Grief, not unlike love
“Unable are the loved to die. For love is immortality.Emily Dickinson
When Susie-Belle died, a dog newly saved from a puppy farm was adopted in her memory. A couple of days later, Camilla wrote to tell me that Susie-Belle’s death was the deciding factor in Mabel’s adoption and gave me a few details,
“She has been spayed, had a bilateral inguinal hernia fixed and her left eye removed. She has a cataract in the other eye and very few teeth…obviously she’s still very shut down but a good start….she has been here for 48 hours now and is doing very well. I love her so much already”
At the time, I was deep in the misery of mourning the loss of Susie-Belle, my dad was dying and I was barely capable of thinking about anything other than death and the pain I felt. But hearing how Mabel’s life was about to change sparked through the sadness. Knowing it was in part due to Susie-Belle’s death, felt like her memory was being honoured by Mabel’s new life. It was comforting.
For the past 5 years, the love Camilla expressed early on for Mabel intensified as their relationship flourished. In time, she grew to sense and understand more clearly, beyond the emotional harm left by her years in the puppy farm, Mabel’s real and wonderful chararacter. Their shared and close life created many special memories. Like a touching afternoon spent with Camilla’s elderly and ill mother where Mabel comforted and Camilla sat in wonder.
Following her adoption it took Mabel 3 months to feel brave and curious enough, to leave the kitchen to see where everyone disappeared to in the evenings. And several more months to move from peering around the sofa to jumping onto it to enjoy a next level up of home comforts.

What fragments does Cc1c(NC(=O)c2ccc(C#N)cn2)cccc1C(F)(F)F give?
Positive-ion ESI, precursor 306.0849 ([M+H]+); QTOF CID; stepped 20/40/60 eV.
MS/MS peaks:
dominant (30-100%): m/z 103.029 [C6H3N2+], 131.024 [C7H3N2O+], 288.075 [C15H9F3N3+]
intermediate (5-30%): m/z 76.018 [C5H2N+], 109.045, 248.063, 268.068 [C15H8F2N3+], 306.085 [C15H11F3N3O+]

Once discovered, it was only as age caught up with her stiff and ailing body that the sofa was no longer fully and daily claimed by Mabel.
Last week Mabel died.
For 5 years Mabel’s independent, stoical character has filled Camilla’s home. In the kindest, hardest, final act of love, Camilla gave Mabel a peaceful end. Surrounded by love.
The majority of Mabel’s life, measured in years alone, was hard beyond imagination. But if we consider her life’s quality since adoption Mabel’s was treasured. She had all she needed to know she was safe and in her own time she undoubtedly understood this. The pain Camilla and family feel at her loss reflects the love all held for Mabel.
The love we feel for dogs doesn’t disappear when they die. It’s still there and it’s why we feel such pain at their death. We have to go through it. In time, we manage to get to a place where our memories cause more happiness than pain once more. How long it takes, is how long it takes. Love gets us through.
Being in grief, it turns out, is not unlike being in love.Mark Doty